Internet On Trial

Internet On Trial

Modern Day Litigation, Cyber Defamation, and Law in Sports & Entertainment

Category Archives: Technology Law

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Is All Your Software and Firmware Up To Date?

Posted in Internet & Media Law, Privacy Law, Technology Law
Do you ignore messages like this? A recent study analyzing the security health of 4.6 million endpoint devices, which included 3.5 million mobile phones across multiple industries and geographic regions revealed that across all devices and operating systems (OS), only about 31% of the devices were running the latest OS version. That means more than two-thirds… Continue Reading

Government “Appeals” Judge Orenstein’s Ruling

Posted in Litigation & Appeals, Privacy Law, Technology Law
The U.S. Attorney for the Eastern District of New York (that’s Brooklyn, for everyone in the rest of the world) has filed an “appeal” of Magistrate Judge James Orenstein’s order denying its motion to compel Apple to develop software to bypass the security measures built into iOS to withstand a brute force attack. Why is “appeal”… Continue Reading

The Government’s War on Encryption, Backdoors, and What in the World Would Antonin Scalia Do?

Posted in Internet & Media Law, Privacy Law, Technology Law
Earlier this week, the anti-encryption discussion got elevated to a war. No, a federal court judge did not order Apple to crack the encryption on the dead terrorist’s iPhone 5C, though you’d be forgiven if that’s what you heard or believed, since mainstream media outlets as big as NBC are reporting it that way. Thanks to Mike Masnick (@mmasnick) at… Continue Reading

How Secure Are Your Text Messages?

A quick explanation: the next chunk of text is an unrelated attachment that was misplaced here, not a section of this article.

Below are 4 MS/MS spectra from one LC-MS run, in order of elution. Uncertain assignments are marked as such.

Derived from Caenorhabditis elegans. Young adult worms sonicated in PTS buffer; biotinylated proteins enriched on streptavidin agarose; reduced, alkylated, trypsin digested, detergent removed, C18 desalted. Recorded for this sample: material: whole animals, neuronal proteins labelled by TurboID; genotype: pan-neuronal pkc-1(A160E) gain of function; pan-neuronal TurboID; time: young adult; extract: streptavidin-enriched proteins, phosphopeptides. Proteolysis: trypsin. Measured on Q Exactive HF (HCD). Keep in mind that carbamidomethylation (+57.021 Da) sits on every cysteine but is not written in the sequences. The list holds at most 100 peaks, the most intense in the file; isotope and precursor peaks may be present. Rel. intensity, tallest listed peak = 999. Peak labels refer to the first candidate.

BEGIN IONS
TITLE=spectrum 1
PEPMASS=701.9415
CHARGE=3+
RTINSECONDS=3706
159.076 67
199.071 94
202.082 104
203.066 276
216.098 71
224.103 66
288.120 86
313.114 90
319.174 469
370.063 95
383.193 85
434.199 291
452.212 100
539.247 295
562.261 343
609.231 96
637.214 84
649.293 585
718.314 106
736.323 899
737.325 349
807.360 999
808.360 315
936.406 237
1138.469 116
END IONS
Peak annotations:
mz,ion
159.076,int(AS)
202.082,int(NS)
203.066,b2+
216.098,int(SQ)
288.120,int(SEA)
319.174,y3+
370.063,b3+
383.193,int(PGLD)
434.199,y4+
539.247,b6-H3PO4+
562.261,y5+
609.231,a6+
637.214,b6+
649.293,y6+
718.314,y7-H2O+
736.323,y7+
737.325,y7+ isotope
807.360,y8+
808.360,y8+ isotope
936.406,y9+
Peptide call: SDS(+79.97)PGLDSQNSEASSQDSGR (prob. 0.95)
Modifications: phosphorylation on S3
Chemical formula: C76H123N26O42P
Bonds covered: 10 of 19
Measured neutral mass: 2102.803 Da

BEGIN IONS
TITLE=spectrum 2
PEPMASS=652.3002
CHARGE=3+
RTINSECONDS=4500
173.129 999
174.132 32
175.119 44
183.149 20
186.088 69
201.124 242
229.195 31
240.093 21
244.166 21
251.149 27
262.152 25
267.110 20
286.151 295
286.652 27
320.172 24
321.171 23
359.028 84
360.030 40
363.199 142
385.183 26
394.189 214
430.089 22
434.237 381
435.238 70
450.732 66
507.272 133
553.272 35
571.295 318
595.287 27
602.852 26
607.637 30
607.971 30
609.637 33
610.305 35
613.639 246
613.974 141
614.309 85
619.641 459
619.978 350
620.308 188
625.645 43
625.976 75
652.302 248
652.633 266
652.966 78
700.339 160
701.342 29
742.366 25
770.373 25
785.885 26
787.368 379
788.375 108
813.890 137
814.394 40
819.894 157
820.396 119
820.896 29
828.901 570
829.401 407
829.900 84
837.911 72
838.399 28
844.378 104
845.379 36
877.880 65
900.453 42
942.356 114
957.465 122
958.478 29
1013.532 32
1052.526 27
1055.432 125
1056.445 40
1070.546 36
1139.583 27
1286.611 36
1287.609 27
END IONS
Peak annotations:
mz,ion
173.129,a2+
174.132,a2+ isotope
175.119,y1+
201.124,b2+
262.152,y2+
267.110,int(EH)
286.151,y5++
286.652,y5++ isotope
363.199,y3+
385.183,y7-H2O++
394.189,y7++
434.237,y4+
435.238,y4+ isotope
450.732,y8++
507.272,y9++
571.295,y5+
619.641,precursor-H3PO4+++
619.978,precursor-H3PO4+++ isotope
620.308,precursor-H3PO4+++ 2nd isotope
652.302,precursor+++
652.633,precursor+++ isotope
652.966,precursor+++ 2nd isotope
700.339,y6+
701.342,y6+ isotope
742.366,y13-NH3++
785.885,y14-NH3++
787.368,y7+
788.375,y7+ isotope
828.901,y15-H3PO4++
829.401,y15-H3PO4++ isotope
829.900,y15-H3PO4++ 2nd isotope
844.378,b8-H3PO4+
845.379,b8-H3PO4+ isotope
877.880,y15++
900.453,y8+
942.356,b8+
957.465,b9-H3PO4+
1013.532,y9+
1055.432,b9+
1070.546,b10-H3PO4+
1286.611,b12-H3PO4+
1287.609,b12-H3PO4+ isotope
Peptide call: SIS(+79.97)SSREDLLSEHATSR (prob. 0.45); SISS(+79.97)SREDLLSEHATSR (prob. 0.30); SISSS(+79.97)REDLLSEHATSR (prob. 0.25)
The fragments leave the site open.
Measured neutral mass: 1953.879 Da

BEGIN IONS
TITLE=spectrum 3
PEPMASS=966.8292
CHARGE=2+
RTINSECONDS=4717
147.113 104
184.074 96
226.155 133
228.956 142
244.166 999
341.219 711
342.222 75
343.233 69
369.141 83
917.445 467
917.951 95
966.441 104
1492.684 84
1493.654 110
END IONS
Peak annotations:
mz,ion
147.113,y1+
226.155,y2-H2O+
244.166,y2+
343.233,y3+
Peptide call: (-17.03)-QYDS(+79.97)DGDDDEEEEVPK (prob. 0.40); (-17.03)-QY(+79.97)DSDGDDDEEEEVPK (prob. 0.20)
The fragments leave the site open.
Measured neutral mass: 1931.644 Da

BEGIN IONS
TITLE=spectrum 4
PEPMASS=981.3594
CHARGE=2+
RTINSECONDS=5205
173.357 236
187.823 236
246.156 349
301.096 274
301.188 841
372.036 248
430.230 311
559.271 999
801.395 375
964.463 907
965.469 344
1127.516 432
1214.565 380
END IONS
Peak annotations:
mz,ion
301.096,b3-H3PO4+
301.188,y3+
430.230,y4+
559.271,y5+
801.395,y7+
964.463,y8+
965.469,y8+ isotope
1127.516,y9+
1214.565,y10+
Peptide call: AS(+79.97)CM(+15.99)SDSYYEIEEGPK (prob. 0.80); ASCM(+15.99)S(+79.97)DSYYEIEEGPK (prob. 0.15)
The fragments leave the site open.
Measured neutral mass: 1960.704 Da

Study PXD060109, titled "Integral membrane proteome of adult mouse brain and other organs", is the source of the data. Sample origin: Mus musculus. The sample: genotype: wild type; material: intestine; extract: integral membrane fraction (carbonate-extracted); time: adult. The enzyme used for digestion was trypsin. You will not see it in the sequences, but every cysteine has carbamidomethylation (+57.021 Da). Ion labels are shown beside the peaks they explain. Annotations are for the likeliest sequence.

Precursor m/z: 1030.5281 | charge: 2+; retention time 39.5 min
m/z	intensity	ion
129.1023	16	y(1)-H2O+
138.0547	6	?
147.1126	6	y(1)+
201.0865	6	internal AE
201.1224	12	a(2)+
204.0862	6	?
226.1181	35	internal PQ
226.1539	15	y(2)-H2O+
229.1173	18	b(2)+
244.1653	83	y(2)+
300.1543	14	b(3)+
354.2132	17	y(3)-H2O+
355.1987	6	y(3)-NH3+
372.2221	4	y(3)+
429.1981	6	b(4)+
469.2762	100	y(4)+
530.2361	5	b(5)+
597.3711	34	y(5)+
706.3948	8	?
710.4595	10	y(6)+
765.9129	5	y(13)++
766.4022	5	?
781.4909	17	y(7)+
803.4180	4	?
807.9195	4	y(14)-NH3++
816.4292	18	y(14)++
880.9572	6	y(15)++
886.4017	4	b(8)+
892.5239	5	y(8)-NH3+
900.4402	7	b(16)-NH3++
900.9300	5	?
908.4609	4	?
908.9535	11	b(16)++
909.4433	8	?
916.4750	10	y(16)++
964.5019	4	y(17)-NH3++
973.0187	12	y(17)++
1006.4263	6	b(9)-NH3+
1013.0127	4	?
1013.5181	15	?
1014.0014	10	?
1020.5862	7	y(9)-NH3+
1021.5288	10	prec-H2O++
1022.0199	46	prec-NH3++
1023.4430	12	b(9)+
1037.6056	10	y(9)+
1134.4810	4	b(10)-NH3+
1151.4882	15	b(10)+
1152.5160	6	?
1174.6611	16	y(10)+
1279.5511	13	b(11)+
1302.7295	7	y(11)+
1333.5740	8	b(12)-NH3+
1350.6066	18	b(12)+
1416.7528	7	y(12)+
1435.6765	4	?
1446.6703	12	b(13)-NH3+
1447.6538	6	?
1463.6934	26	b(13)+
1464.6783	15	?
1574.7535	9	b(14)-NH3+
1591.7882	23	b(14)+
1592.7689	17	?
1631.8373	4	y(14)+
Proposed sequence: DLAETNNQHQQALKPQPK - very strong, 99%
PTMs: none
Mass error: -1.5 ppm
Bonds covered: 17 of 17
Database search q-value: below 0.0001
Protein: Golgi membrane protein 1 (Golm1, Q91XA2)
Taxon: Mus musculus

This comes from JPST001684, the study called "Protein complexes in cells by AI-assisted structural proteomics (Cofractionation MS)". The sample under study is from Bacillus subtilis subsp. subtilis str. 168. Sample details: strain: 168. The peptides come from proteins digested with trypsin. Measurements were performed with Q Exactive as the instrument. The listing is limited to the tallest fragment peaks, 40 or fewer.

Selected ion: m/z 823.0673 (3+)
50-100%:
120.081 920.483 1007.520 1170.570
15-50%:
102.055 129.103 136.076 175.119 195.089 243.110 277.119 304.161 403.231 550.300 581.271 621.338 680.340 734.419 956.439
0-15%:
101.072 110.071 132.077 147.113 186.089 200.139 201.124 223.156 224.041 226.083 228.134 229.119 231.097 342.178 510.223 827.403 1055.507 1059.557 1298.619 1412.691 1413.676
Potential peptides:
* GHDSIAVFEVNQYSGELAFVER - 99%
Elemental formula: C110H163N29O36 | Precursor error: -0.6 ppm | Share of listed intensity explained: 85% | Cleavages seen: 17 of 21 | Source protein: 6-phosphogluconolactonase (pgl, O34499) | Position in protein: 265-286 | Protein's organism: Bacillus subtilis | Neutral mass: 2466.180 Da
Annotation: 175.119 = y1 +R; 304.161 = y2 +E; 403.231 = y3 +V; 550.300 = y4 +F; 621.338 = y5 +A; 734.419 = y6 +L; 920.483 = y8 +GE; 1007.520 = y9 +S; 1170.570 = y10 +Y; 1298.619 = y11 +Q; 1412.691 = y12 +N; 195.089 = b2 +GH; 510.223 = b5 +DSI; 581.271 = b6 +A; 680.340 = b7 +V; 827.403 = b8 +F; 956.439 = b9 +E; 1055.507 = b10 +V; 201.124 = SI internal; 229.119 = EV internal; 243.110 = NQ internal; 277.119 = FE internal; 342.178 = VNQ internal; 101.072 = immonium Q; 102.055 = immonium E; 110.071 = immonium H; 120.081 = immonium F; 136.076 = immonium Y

Posted in Privacy Law, Technology Law
Over 6 billion text messages are sent in the U.S. every single day. That’s 6,000,000,000. Ninety-seven percent of Americans send at least one text message per day. The average Millennial exchanges 67 texts per day. Text messaging is rapidly becoming the preferred method of communication for many people. But just how private are those messages? Do… Continue Reading

It’s good to own an iPhone—especially if you don’t live in Minnesota

Posted in Privacy Law, Technology Law
While Congress mulls over proposed federal legislation that would require smartphone manufacturers to incorporate a “kill switch” feature in all new devices sold, Minnesota just beat them to punch, becoming the first state to enact such a law. The so-called kill switch is a feature that would allow devices to be completely disabled—remotely—as a way… Continue Reading

Third Circuit Will Hear GPS Tracking Case En Banc

Posted in New Jersey, Privacy Law, Technology Law
In October, the Third Circuit Court of Appeals became the highest federal court to decide that police must first have a search warrant before they can install a GPS tracking device on a vehicle. That decision came roughly a year after the U.S. Supreme Court decided that installing a GPS tracking device on a vehicle constitutes a “search”… Continue Reading

Server Failure vs. Operator Error

Posted in Internet & Media Law, Privacy Law, Technology Law
Several months ago, during the SOPA controversy, I discovered that all of my domains were registered through GoDaddy.com, which was purportedly a strong proponent of the controversial legislative proposal. Wanting to dissociate myself and my firm from that brand of politics, I opted to have all my domains transferred over to a company that I didn't have to be ashamed of...… Continue Reading

The Irony of Technology: Takeaways From #ABATECHSHOW 2012

Posted in Internet & Media Law, New Jersey, Technology Law
I’m writing this from my Chicago hotel room after just getting back from the final session at ABA TechShow® 2012, where I spent the past three days learning about, seeing, and trying the latest and greatest technology tools for practicing law. Ironically, despite the myriad gadgets and tech toys from literally all over the world, the best… Continue Reading